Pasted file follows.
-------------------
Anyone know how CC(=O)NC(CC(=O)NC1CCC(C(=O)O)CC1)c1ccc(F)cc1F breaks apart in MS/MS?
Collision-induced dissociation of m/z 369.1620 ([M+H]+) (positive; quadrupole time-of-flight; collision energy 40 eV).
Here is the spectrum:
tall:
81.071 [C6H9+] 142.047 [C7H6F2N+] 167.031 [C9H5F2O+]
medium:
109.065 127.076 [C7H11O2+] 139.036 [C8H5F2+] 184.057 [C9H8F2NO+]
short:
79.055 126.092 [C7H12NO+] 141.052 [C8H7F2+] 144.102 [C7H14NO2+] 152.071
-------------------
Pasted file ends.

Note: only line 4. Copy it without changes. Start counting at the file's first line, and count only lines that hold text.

tall: